MikroTik owners must address the flaws on their devices, as the malware can harm the devices due to extensive cryptomining and make the device a physical part of malicious operations.

Bleeping Computer has reached out to MikroTik for a comment on the above, and got the following response:

Eclypsium report deals with the same old vulnerabilities we have mentioned in our previous security blogs. As far as we know - there are no new vulnerabilities in RouterOS. Furthermore, RouterOS has been recently independently audited by several third parties. They all arrived at the same conclusion.

Unfortunately, closing the old vulnerability does not immediately protect the affected routers. We don’t have an illegal backdoor to change the user’s password and check their firewall or configuration. These steps must be done by the users themselves.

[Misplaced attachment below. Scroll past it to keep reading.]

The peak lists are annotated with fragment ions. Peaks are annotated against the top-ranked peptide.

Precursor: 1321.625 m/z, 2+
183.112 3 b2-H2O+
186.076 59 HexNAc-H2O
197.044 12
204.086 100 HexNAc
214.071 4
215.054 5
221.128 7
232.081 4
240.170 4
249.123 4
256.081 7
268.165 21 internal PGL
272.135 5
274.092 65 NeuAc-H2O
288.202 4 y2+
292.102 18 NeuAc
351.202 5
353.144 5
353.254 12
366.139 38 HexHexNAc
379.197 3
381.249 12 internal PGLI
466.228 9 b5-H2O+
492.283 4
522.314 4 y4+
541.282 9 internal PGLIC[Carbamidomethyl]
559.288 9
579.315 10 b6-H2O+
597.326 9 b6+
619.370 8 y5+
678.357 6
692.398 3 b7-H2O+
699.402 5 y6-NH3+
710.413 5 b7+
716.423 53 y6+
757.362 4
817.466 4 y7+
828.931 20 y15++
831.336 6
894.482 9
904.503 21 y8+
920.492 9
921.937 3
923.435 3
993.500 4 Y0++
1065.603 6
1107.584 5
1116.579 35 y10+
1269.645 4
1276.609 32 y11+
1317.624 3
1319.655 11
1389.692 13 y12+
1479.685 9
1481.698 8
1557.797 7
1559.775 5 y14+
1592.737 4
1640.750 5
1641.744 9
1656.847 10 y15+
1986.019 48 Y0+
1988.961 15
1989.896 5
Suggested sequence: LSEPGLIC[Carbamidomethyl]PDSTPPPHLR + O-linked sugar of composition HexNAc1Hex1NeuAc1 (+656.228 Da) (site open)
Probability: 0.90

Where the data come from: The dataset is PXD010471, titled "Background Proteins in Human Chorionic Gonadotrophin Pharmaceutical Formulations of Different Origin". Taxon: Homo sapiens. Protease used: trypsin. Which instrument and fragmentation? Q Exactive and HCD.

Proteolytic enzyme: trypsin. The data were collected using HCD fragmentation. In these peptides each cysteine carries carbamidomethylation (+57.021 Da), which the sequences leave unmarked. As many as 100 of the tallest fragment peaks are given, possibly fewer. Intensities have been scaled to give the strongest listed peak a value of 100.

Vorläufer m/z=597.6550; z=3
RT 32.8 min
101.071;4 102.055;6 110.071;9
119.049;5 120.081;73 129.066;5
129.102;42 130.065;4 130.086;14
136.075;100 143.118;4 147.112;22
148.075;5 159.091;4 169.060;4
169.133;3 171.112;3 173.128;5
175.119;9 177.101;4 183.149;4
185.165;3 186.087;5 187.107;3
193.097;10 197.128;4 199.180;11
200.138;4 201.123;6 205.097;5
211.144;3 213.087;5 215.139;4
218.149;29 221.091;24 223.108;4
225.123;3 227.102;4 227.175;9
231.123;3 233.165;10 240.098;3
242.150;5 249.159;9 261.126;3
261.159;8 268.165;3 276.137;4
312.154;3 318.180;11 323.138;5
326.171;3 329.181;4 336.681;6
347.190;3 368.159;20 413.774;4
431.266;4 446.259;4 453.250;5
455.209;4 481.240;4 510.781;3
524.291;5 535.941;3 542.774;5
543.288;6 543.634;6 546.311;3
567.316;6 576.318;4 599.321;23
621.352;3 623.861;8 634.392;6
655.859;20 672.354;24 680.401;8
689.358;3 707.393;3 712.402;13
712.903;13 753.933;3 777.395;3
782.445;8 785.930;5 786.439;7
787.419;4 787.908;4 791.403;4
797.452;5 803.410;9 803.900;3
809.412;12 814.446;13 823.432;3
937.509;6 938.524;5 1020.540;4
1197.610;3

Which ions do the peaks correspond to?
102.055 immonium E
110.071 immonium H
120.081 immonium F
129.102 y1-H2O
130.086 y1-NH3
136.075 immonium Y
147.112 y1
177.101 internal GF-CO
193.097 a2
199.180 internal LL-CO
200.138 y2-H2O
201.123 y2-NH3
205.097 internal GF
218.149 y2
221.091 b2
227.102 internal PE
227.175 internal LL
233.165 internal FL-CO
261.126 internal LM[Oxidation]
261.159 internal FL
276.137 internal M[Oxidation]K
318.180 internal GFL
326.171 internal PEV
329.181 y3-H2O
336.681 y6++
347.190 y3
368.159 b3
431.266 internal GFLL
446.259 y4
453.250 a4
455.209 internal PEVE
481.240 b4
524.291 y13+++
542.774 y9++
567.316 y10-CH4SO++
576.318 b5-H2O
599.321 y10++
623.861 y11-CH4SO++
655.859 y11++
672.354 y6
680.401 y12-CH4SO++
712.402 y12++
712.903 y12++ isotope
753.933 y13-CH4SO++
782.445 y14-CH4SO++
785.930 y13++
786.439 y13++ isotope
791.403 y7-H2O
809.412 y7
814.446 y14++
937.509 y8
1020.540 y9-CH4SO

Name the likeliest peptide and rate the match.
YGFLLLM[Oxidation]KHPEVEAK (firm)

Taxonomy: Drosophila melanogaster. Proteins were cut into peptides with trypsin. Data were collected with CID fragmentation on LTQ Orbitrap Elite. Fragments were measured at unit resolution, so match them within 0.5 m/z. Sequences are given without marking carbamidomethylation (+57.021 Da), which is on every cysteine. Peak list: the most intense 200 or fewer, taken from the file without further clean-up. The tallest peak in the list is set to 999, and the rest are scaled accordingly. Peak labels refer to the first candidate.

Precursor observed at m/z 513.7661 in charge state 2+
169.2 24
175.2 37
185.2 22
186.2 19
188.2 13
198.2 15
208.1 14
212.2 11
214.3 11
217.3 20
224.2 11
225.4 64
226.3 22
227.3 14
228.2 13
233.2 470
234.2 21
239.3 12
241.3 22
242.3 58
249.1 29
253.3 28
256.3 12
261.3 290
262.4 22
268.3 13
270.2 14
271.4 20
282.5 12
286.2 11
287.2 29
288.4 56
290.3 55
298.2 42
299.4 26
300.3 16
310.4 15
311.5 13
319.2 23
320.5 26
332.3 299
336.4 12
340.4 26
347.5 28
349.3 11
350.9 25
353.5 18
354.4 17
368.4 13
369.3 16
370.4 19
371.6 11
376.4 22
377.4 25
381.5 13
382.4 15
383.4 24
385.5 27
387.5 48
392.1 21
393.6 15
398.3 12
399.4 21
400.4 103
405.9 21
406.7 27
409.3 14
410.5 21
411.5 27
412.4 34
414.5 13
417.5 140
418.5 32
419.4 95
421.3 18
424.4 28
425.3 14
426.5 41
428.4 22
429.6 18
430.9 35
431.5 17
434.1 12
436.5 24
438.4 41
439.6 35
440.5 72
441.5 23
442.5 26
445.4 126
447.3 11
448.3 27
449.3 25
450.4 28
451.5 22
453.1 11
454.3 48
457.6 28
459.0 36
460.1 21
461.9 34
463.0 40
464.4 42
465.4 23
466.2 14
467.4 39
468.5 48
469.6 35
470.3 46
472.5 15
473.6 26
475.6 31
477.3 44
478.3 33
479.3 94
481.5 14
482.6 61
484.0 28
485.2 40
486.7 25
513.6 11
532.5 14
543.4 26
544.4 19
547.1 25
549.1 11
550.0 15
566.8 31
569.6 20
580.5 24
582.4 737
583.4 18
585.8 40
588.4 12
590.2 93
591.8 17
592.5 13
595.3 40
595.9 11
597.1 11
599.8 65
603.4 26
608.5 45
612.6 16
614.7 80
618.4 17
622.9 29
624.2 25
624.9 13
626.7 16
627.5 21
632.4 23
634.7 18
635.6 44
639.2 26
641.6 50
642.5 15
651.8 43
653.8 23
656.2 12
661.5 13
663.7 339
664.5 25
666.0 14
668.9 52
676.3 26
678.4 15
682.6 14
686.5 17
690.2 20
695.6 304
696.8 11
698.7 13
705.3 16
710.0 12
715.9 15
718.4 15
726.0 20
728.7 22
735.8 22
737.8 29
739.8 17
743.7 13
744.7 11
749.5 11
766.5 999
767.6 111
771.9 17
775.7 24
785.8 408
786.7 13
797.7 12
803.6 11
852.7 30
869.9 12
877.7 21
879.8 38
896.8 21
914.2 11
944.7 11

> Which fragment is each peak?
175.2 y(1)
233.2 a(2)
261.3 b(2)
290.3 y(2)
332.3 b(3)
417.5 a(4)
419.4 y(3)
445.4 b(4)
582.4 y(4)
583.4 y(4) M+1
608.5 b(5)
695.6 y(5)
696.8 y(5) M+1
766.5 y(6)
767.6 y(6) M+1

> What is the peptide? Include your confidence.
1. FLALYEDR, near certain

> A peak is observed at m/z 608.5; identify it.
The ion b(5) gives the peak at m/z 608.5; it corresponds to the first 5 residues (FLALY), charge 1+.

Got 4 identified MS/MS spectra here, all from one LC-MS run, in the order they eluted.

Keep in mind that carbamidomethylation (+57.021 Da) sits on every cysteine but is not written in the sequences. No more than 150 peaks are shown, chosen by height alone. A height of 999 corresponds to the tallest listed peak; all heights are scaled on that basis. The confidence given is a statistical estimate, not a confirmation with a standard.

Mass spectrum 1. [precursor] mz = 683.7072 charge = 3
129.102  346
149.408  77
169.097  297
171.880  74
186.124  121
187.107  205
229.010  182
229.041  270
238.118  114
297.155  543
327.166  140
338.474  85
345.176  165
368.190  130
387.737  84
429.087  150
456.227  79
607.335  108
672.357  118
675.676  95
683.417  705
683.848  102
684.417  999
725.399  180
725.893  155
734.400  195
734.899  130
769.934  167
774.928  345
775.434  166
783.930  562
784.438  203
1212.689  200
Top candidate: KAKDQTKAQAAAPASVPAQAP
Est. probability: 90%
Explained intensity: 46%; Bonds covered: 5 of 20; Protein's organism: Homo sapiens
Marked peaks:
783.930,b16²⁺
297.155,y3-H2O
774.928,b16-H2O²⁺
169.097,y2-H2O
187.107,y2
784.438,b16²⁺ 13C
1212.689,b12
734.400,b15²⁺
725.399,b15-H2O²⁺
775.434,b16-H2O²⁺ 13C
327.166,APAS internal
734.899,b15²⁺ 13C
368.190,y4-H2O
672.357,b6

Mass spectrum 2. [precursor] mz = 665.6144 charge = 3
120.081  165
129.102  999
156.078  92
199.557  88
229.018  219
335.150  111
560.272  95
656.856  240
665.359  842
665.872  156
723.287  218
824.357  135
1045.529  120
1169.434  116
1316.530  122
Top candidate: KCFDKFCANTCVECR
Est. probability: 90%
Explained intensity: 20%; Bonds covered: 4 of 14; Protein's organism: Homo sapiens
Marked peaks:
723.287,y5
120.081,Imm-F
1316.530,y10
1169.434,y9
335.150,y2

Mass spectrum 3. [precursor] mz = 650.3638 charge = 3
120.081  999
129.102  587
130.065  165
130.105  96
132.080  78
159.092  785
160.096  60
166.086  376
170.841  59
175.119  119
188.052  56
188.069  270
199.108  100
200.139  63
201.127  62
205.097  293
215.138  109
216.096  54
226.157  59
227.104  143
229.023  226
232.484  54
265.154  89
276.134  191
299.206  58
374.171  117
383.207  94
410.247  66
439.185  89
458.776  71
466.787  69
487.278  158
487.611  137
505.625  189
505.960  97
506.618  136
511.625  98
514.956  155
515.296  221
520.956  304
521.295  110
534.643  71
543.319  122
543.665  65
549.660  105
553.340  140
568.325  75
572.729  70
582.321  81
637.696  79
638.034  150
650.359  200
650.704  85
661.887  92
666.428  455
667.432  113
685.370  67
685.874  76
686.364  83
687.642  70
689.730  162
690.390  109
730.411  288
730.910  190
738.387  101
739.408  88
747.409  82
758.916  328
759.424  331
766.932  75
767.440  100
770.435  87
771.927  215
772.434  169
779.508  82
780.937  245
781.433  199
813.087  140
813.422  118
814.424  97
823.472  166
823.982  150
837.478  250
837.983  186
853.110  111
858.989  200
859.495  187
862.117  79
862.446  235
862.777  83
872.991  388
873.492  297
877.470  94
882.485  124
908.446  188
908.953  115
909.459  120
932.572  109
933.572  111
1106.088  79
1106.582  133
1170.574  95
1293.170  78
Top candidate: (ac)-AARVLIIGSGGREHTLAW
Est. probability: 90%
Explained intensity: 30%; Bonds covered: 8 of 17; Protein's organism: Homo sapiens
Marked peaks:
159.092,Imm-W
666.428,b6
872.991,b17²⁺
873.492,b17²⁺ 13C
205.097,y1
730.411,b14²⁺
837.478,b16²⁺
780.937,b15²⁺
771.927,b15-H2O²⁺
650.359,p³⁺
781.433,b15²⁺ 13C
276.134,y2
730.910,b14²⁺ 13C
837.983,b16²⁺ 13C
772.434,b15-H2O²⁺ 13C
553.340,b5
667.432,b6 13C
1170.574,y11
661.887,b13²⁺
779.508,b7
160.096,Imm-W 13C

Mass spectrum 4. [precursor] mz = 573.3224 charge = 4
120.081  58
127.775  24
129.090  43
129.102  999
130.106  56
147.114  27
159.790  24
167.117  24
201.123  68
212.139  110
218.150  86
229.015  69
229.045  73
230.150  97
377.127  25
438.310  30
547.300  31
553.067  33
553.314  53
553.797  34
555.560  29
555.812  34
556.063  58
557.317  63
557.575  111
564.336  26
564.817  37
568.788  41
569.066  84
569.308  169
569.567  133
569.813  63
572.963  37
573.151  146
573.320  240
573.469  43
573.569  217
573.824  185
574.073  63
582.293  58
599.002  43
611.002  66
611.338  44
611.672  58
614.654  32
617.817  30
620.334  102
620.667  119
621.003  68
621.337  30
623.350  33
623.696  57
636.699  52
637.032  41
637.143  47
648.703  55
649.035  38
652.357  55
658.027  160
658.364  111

We try our best to reach out to all users of RouterOS and remind them to do software upgrades, use secure passwords, check their firewall to restrict remote access to unfamiliar parties, and look for unusual scripts. Unfortunately, many users have never been in contact with MikroTik and are not actively monitoring their devices. We cooperate with various institutions worldwide to look for other solutions as well.

Meanwhile, we want to stress the importance of keeping your RouterOS installation up to date once again. That is the essential step to avoid all kinds of vulnerabilities.


Source: enluv-llits-secived-kitorkim-fo-sdnasuoht-fo-sderdnuh/ytiruces/swen/moc.retupmocgnipeelb.www